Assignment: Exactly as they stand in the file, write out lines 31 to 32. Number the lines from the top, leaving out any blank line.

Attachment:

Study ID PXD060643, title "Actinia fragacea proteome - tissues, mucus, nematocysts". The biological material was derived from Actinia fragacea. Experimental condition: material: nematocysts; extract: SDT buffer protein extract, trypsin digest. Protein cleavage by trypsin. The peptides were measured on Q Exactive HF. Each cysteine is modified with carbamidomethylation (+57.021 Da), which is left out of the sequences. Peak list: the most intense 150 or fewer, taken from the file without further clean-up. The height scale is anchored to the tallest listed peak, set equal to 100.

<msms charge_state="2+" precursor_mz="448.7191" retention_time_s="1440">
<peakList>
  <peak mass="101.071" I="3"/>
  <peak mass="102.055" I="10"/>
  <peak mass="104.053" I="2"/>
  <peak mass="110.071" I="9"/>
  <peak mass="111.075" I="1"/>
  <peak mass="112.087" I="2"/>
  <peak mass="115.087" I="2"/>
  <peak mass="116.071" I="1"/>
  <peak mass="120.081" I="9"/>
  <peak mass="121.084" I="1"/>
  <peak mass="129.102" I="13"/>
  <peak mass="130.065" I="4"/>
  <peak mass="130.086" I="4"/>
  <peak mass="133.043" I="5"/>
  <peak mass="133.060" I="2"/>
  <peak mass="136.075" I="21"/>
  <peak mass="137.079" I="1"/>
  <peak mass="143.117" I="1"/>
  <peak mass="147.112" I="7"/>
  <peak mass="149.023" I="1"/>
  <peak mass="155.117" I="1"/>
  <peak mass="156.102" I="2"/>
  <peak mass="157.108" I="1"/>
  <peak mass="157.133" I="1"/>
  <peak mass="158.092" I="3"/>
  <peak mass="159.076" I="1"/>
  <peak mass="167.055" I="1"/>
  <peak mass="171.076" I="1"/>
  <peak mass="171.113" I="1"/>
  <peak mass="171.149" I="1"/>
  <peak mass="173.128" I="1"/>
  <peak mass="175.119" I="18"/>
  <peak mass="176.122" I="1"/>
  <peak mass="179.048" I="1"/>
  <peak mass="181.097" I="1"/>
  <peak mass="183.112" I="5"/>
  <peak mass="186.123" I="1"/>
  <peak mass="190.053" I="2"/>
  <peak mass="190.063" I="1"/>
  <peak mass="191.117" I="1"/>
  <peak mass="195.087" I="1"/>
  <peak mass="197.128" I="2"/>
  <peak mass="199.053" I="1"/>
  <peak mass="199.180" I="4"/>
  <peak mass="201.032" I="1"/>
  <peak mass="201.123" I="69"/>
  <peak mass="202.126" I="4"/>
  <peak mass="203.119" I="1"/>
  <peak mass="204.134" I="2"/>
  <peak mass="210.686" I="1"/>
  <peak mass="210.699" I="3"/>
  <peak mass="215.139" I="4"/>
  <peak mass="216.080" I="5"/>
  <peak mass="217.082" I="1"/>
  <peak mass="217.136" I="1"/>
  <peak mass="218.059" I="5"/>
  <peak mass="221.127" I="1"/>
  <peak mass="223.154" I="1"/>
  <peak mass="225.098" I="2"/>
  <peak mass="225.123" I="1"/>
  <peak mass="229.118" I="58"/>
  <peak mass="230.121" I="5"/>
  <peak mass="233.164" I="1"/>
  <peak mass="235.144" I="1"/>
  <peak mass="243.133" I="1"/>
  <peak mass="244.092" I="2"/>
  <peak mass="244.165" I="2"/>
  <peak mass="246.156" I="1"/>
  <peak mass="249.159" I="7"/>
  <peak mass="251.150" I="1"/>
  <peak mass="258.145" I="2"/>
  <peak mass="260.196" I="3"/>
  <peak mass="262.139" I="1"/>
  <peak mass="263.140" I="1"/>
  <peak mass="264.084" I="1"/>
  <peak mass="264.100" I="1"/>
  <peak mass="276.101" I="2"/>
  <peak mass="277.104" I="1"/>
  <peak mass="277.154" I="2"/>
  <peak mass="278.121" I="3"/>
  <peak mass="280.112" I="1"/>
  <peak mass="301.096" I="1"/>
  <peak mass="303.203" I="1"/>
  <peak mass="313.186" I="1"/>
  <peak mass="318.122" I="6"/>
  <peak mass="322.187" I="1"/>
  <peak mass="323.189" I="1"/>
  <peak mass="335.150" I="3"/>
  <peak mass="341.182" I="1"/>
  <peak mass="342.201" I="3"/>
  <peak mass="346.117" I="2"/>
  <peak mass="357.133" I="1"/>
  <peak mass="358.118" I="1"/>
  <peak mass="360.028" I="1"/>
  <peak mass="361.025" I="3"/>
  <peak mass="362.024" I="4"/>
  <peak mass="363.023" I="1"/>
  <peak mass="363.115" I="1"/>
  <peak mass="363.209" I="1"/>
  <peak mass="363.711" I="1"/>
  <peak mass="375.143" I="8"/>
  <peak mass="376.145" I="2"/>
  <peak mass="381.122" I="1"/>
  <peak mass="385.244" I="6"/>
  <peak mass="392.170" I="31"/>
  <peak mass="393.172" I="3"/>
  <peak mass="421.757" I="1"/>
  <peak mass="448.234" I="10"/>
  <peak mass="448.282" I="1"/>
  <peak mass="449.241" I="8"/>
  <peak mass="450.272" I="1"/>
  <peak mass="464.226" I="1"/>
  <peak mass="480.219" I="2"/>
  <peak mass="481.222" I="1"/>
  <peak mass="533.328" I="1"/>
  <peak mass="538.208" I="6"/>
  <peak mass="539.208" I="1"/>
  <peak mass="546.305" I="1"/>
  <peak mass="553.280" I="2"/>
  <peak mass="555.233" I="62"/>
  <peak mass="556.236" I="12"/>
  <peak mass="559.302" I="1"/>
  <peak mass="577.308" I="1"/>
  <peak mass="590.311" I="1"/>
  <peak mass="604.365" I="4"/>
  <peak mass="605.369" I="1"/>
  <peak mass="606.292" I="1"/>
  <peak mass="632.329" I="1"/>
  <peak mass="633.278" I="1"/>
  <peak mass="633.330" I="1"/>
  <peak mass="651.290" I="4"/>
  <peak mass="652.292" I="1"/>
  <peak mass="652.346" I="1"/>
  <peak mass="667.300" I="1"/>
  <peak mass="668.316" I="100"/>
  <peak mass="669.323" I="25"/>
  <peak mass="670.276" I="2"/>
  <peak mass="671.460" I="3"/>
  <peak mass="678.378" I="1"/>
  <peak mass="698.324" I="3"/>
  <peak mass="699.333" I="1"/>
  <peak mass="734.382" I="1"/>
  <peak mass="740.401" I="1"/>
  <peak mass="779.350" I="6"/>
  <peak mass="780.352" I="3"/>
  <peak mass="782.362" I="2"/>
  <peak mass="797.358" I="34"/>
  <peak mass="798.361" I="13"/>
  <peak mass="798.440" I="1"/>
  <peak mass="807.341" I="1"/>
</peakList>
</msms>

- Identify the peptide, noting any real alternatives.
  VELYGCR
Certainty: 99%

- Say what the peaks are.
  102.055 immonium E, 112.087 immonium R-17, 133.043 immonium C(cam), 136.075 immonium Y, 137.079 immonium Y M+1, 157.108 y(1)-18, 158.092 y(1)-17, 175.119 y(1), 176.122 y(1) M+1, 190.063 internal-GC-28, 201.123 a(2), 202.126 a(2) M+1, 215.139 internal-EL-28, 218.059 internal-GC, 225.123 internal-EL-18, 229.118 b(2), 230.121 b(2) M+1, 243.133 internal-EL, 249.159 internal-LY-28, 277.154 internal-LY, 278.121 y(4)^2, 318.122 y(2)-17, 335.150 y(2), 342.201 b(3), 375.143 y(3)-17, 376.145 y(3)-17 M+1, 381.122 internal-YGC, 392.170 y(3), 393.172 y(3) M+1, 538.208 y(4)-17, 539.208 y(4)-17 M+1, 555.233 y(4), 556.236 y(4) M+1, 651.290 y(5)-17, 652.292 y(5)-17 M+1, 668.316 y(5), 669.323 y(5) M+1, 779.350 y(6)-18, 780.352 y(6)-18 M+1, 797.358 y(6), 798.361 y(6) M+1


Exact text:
  <peak mass="171.076" I="1"/>
  <peak mass="171.113" I="1"/>